The Federal Supreme Court first stated that the relevant point in time to show acquired distinctiveness in registration proceedings, as well as in cancellation proceedings, is the filing date (in this case, April 24 2003), as Stiftung Warentest did not use the option of transferring the filing date in the course of the proceedings to a date where it had showed some distinctiveness. As Stiftung Warentest has not shown any acquired distinctiveness on or before April 24 2003, the mark could be vulnerable to cancellation. However, under Paragraph 50, Section 2 of the German Trademark Act, a trademark which was registered despite an absolute ground for refusal can be maintained if the mark has acquired distinctiveness at the point when a decision is issued in a cancellation action. In other words, a mark which should not have been registered at the outset, but acquired distinctiveness during the course of the proceedings, can survive a cancellation action in specific circumstances.

The Federal Patent Court had relied on:

  • the longstanding use of TEST for test magazines;
  • the market leadership of Stiftung Warentest since 1968;
  • the number of copies sold since 2011;
  • the number of hits on Stiftung Warentest's website; and
  • advertising expenditures in the amount of €44 million.

It had also referred to the unique position of Stiftung Warentest as a state-founded and subsidised organisation for consumer protection and its high reputation. The Federal Patent Court had also taken into account a 2010 survey submitted by Stiftung Warentest, showing a degree of awareness of 43% among German consumers.

The Federal Supreme Court disagreed with these holdings, and clearly stated that a degree of awareness of 43% in 2010 did not allow the conclusion that the mark had a sufficient degree of awareness in 2012 when the decision in the cancellation action was first issued by the Patent and Trademark Office. Similarly to the Court of Justice of the European Union (ECJ), the Federal Supreme Court was not prepared to state a fixed percentage for acquired distinctiveness and repeated that all circumstances should be taken into account. However, it confirmed that the minimum percentage of 50%, which could be higher in cases involving merely descriptive terms, should not be reduced, except in specific circumstances.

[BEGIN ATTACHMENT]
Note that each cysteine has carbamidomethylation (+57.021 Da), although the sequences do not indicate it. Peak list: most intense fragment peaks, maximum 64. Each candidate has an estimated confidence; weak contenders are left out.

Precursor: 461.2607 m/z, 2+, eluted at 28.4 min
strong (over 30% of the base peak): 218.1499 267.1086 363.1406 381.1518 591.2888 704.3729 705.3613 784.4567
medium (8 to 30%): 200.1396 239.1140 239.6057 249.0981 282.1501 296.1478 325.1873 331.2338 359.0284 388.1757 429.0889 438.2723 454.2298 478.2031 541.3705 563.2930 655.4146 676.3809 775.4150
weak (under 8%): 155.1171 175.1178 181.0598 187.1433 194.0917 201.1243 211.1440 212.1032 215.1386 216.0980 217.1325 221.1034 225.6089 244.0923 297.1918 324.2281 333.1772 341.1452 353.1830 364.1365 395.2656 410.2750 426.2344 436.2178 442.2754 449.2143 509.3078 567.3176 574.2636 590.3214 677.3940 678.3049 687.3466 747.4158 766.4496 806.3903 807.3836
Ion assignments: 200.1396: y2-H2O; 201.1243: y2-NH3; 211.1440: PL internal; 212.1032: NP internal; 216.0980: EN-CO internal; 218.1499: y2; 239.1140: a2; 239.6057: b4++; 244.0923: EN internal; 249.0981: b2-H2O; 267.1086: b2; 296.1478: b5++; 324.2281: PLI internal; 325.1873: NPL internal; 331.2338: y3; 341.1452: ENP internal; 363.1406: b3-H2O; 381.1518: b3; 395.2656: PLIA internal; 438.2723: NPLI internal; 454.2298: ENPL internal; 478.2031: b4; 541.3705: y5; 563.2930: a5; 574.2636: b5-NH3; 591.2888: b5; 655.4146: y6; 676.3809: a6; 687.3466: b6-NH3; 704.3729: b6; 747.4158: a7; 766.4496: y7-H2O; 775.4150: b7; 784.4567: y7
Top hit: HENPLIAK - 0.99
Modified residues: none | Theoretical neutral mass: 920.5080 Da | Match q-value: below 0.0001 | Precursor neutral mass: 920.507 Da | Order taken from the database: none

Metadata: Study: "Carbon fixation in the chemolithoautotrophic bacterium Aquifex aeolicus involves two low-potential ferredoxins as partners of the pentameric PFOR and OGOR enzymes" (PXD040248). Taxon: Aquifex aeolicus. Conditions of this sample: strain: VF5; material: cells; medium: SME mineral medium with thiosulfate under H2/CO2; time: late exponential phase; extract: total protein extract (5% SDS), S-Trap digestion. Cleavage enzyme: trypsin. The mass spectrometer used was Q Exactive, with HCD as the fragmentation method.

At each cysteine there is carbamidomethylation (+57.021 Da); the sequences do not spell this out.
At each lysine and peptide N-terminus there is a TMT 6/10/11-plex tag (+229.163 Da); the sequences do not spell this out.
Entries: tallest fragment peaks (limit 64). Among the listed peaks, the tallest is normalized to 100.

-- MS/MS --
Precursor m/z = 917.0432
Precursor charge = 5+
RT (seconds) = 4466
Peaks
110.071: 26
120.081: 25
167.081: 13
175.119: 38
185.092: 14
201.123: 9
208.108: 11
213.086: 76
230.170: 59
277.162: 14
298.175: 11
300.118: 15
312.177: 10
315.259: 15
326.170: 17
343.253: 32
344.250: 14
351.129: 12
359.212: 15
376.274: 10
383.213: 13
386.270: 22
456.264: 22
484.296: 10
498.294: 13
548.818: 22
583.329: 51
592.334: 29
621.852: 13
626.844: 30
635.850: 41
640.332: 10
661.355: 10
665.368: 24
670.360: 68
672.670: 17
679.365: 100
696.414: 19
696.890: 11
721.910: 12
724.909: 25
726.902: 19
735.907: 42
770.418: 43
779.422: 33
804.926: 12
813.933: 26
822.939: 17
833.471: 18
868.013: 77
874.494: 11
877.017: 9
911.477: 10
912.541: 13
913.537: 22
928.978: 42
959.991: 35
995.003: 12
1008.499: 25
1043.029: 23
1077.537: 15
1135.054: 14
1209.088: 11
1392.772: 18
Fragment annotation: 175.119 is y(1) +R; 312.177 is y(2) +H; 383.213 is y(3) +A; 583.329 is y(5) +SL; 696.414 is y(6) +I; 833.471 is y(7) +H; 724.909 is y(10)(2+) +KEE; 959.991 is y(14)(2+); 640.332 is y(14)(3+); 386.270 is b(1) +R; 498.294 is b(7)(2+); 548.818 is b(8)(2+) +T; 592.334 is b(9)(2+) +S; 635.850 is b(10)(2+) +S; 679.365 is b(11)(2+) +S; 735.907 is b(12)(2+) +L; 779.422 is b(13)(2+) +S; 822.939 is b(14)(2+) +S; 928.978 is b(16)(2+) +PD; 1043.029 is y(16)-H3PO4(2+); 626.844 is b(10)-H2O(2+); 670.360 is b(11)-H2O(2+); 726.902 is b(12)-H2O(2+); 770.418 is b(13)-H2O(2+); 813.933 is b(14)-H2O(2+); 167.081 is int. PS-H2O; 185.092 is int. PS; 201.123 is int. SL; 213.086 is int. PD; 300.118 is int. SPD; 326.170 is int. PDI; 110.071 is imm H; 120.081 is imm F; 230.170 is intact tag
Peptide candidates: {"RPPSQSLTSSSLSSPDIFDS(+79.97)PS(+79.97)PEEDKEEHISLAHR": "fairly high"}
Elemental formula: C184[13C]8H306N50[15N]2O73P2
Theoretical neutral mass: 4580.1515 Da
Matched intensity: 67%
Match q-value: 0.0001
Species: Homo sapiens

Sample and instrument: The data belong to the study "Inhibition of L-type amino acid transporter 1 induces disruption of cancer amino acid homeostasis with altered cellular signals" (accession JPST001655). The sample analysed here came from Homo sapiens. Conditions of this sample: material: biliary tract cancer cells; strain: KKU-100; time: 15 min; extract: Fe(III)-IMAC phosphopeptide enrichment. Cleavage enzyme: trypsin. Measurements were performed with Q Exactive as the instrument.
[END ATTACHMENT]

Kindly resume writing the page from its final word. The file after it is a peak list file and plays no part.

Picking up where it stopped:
In the case at hand, the awareness of test magazine among the public was 43% at best and, according to the Federal Supreme Court, this was not sufficient to justify the assumption that the mark had acquired distinctiveness. The Federal Supreme Court also reviewed the other factors and stated that the advertising expenditures, which covered a broad period from 1987 to 2005, did not allow any conclusions to be drawn for 2012. The court indicated that the amended use of the word 'test' in the new logo could also have an impact on the awareness of the mark, as the word 'test' now plays a minor role in the overall impression. The Federal Supreme Court disagreed with the Federal Patent Court that TEST would be perceived as a secondary mark in the new logo and asked the Federal Patent Court to review this finding.

The case was thus referred back to the Federal Patent Court. However, with the clear guidelines of the Federal Supreme Court, it is most likely that the registration of TEST will finally be cancelled for almost all goods and services, as:

  • the degree of awareness among other public was not sufficient; and
  • Stiftung Warentest has changed the logo to a form where the word 'test' more or less disappears and is of minor importance in the overall impression of the sign.

This decision is significant for owners of marks registered on the basis of acquired distinctiveness. Even though the Federal Supreme Court again refused to state any fixed percentages for a finding of acquired distinctiveness, other questions have now been clarified. The Federal Supreme Court found that it was not necessary to ask the ECJ for a preliminary ruling, even though related questions are pending before the ECJ, as the Federal Patent Court referred the Sparkassen-Rot case to the ECJ last year.

Carsten Albrecht, FPS Fritze Wicke Seelig, Hamburg